Another week, another malady to bug a Yankees outfielder. This time, Aaron Judge sat out of summer camp for a few days with neck stiffness before taking some swings in batting practice yesterday. Just as it seemed he had put his broken rib and collapsed lung issues behind him, this latest issue cropped up to further limit his preparation for the season.
At first glance, it appears the Yankees’ outfield is crowded, and that replacing Judge while he gets over this most recent ailment can be handled in-house. That is certainly true, however the Yankees proved last year that one can never have too much depth in the outfield. Every single outfielder on the Yankees’ depth chart missed at least some time last year, including the long-term absences of the starting trio of Giancarlo Stanton, Aaron Hicks, and Judge.
For significant portions of last season, it was only the surprising emergences of Mike Tauchman and Cameron Maybin, and renaissance of Brett Gardner, that kept the Yankees on track. They could look to guys like Clint Frazier, Miguel Andujar, and Tyler Wade to plug the holes as they appear, however none of the three offer competence on both sides of the ball. Alternatively, the Yankees could turn to the trade market, where a former breakout star finds himself without a role.
Aristides Aquino burst onto the scene in a manner unmatched save for Gary Sanchez’s scorching second half debut in 2016. For a month, he set the NL Central ablaze with his titanic display of power. He set the record for the fastest player in modern history to reach 10 home runs (16 games). He sported a 1.158 OPS and 185 wRC+ in the month of August including setting the NL rookie record for home runs in a month with 14.
And just as fast as the home runs flew off his bat in August, the streak came to a screeching halt in September. Aquino only managed a .619 OPS that month, while also seeing his strikeout rate climb by more than eight percentage points. This slump carried over into the first spring training, where he hit .077 with 11 strikeouts in 30 plate appearances.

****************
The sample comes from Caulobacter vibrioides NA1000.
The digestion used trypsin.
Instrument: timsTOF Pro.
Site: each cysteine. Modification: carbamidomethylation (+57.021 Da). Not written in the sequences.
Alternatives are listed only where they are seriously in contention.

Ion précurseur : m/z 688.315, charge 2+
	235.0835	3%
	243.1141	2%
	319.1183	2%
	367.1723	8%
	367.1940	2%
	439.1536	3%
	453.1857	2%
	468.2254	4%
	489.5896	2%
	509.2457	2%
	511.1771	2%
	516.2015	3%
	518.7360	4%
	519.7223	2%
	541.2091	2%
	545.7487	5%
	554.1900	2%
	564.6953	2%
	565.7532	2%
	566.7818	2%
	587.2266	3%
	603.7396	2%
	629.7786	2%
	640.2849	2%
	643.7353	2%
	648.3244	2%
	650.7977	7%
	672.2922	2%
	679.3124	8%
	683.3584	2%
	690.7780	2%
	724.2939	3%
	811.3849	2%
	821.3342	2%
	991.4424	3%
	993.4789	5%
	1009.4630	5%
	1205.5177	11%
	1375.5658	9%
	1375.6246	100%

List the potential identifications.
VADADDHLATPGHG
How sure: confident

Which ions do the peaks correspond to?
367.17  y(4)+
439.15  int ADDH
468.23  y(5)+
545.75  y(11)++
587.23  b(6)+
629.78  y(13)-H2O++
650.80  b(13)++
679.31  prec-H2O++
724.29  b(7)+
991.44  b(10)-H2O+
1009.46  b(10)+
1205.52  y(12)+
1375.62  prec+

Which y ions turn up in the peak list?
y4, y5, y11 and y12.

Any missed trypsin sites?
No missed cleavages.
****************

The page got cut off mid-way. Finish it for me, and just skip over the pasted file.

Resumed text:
This protracted cold spell looks to have temporarily derailed a career that got off to such a promising start. Aquino finds himself seventh on the outfield depth chart after the Reds brought in Nick Castellanos and Shogo Akiyama in the offseason. He wasn’t even invited to train with the group practicing at the Great American Ball Park, though was included in the 60-man player pool. So was the big righty just a month-long flash in the pan? And why would the Yankees be at all interested in him?
The answer is his prodigious ability to impact the baseball, when he’s on. Last year, he had the third-hardest hit baseball in all of MLB at 118.3 MPH, ahead of the likes of Pete Alonso, Aaron Judge, and Gary Sanchez. He obviously has the ability to tear the cover off a baseball, the Yankees just need to find a way to get it for more than a month at a time.
The Yankees have had unusual success with players who hit the ball hard, but do not do so on a consistent enough basis. Their hitting department has worked wonders on guys who profile very similarly to Aquino. Players like Luke Voit and Gio Urshela consistently ranked near the top of team rankings in maximum exit velocity before coming over to the Yankees, yet lagged when it came to average exit velocity.
After moving to the Bronx, Voit saw his average exit velocity increased by almost two mph in his first season in pinstripes while Urshela’s average exit velocity jumped by almost five mph. The Yankees found a way to unlock these hitters’ A-swings more frequently, and improved the quality of contact when getting off these swings. The potential is already in Aquino’s bat, and the Yankees’ hitting department is just the place to untap it.
Offensively, Aquino promises way more upside than all but one or two current depth pieces. Defensively, Aquino is a far superior option in the outfield than either Clint Frazier or Miguel Andujar. Aquino ranked in the 89th percentile in sprint speed last season. He was also good for four outs above average according to Statcast while ranking 14th in the league in making two-star or harder plays (plays with a 90% or less catch probability,) impressive given he only played one-third of a season.
The Yankees can also take advantage of the fact that his value is in the cellar. He is at the bottom of the Reds outfield pecking order, even with Cincinnati repeatedly shopping top prospect Nick Senzel on the trade market in the offseason. Aquino does come with the ever-attractive years of team control, but the Reds’ farm is partially depleted following the Trevor Bauer acquisition. Now may be the time for the Yankees to buy low.
It is hard to see a trade like this take shape, especially if the prospect costs start to escalate. The Yankees have a logjam in the outfield and the quarantine allowed many time to heal. That being said, the Yankees have shown us to never get complacent with outfield depth. Given the success the Yankees have had in developing players of his ilk, Aristides Aquino could be an intriguing buy. I for one would love to see Garymania 2.0 in pinstripes.